- Rich valuations/The good news are already baked in. Even if we assume that earnings are going to rise (mainly thanks to the recent tax cuts), multiples remain high. Furthermore, the assumption that the tax cuts may lead to long-term growth is, how to say it nicely, a wishful thinking at best. Just as Lance Roberts puts it: "There is no supportive evidence that lower tax rates, on either corporate or individual levels, have led to stronger economic growth over time."
- Not much to expect for after most of the new agenda/bills already been implemented/approved. Stocks are moving up based on expectations. If there's not much to expect to - they may not move up as you may wish/expect them to. The famous catch-phrase "Buy the Rumor, Sell the News" has been created based on experience, not based on expectations...
- Short-term rates and long-term yields keep moving higher. After pausing/consolidating for few months around mid-2017, the past three months have seen both rates (mostly) and yields moving up. Although thus far stocks haven't been shaken a bit by the rising yields, if this trend continues, one may assume that at some point yields may reach high-enough levels that would start having a negative impact on stocks prices.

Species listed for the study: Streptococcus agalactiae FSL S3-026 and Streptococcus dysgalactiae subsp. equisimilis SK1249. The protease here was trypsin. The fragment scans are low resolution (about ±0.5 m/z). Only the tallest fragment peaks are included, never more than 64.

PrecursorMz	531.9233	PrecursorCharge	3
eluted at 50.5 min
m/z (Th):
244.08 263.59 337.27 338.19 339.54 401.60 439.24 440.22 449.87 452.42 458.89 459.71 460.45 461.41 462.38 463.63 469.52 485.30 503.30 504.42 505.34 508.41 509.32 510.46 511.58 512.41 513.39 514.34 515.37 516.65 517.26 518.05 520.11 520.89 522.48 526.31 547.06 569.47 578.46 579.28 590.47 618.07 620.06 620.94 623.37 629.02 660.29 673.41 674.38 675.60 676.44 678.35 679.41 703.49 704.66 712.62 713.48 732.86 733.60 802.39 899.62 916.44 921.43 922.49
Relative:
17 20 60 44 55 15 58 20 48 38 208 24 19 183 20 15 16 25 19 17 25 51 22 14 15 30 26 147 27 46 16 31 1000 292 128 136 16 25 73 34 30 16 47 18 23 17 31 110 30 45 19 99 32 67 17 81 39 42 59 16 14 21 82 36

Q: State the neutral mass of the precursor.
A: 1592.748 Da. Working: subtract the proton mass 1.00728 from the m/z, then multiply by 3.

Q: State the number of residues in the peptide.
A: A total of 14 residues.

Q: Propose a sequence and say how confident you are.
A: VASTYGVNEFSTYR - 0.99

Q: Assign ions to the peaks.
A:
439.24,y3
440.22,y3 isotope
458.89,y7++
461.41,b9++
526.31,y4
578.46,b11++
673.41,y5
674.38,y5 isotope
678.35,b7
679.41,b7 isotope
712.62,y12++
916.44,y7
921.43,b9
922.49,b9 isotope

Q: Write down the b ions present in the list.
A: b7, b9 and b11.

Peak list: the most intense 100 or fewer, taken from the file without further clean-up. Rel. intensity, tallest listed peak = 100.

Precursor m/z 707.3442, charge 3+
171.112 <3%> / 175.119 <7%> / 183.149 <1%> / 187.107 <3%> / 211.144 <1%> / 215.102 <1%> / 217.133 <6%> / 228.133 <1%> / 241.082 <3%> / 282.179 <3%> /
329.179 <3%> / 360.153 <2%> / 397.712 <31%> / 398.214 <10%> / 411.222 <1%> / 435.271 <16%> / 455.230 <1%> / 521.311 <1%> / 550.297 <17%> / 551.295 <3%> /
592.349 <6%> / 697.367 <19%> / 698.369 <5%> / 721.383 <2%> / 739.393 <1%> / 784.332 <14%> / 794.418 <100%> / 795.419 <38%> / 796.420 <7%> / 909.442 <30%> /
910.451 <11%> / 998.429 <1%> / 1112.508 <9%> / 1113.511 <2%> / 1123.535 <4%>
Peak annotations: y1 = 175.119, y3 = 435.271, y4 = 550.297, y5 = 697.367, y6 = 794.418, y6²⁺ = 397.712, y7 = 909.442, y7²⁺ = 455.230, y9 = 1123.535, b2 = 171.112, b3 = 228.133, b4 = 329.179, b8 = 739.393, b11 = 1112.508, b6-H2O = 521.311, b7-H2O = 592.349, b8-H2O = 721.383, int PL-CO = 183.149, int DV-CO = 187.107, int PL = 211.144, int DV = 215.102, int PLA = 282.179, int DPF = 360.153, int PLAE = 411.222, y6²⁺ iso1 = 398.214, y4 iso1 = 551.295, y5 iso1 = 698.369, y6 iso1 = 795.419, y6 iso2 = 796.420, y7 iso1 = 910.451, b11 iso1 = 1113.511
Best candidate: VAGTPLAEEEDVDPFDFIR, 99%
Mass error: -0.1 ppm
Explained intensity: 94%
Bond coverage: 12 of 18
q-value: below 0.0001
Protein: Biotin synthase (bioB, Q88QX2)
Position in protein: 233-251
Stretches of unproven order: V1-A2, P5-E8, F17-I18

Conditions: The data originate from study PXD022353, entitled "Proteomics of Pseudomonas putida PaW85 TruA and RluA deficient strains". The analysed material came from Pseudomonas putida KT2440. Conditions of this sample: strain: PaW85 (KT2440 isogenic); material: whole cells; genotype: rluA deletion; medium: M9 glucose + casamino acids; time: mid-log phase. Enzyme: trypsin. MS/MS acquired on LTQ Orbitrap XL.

- China. The fear regarding China's debt bubble bursting soon is still very much alive; perhaps imminent. While the Chinese authorities try to do everything in their power to take some air out of the credit-inflating balloon, the yield of the Chinese 10-Year note (touching 4% for the first time in more than three years) tells you all you need to know...
- The Geopolitical risk hasn't disappeared. Kim & Co. may still wish to pull some muscles... poke an eye out... or just going ballistic again...
Same goes to Iran... as well as to few other places around us...